Ultrasound is classified as an electrotherapeutic modality that is a painless technique of moving a handheld probe that emits ultrasound waves over an area of injury.
The Physics of ultrasound is complex but essentially the effects can be broadly separated into thermal and non-thermal.
Non Thermal Effects
Though it is not possible to purely utilise non-thermal or thermal effects, by choosing to “pulse” the ultrasound waves the practitioner will bias towards the non-thermal effects.
Pulsing the ultrasound waves causes the formation of stable gas bubbles in the tissue which eventually causes a change in cell membrane permeability. This increases the transport of substances in and out of the cell increasing processes such as protein synthesis, which is of course vital to the healing of our tissues.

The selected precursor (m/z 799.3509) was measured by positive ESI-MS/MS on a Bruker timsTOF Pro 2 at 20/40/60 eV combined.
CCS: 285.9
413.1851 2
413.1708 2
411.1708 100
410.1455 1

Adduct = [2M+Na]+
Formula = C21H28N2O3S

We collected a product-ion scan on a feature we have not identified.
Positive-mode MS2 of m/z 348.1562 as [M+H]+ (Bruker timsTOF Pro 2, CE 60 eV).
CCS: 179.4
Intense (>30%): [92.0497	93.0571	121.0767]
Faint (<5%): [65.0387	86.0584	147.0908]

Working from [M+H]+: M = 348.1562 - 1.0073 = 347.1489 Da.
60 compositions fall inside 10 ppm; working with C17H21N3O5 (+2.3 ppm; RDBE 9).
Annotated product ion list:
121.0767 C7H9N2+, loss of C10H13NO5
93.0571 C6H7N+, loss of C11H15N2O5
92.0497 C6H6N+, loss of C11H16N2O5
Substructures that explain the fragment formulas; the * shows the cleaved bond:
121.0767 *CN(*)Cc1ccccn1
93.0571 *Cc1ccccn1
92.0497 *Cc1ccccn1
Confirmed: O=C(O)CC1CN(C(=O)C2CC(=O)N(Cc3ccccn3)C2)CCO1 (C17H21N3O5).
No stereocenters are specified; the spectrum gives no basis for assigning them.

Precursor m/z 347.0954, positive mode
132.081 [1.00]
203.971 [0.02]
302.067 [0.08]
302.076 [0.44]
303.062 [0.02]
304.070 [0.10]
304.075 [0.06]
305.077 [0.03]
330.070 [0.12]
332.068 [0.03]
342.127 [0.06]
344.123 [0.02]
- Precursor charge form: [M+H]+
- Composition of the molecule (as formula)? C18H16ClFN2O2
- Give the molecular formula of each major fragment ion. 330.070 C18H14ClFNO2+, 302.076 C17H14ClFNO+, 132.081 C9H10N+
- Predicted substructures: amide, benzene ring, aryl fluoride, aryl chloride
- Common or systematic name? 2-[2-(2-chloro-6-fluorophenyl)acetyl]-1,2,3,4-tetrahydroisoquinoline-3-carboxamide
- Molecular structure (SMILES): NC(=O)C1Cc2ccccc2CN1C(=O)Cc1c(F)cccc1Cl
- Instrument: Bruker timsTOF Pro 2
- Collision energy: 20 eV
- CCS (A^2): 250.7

We can summarises process as the “excitation” of the cell.
When Do We Use This?
This type of treatment is typically used in the “inflammatory” phase of a healing process, not to reduce inflammation (as is often the misconception) but to optimise it and hasten the onset of the next phase of healing - proliferation, the laying down of collagen.
When dealing with trigger points, predominantly tight tissues or tissues in a state of chronic inflammation or degradation your practitioner will most likely choose a more continuous waveform.
At this setting you will feel a gentle heat in the tissues. Temperatures between 40-45 degrees celsius will induce hyperaemia (increased blood flow) and are also known to help the resolution of a chronically inflamed state.
For more treatments and services we provide under physiotherapy, please contact us.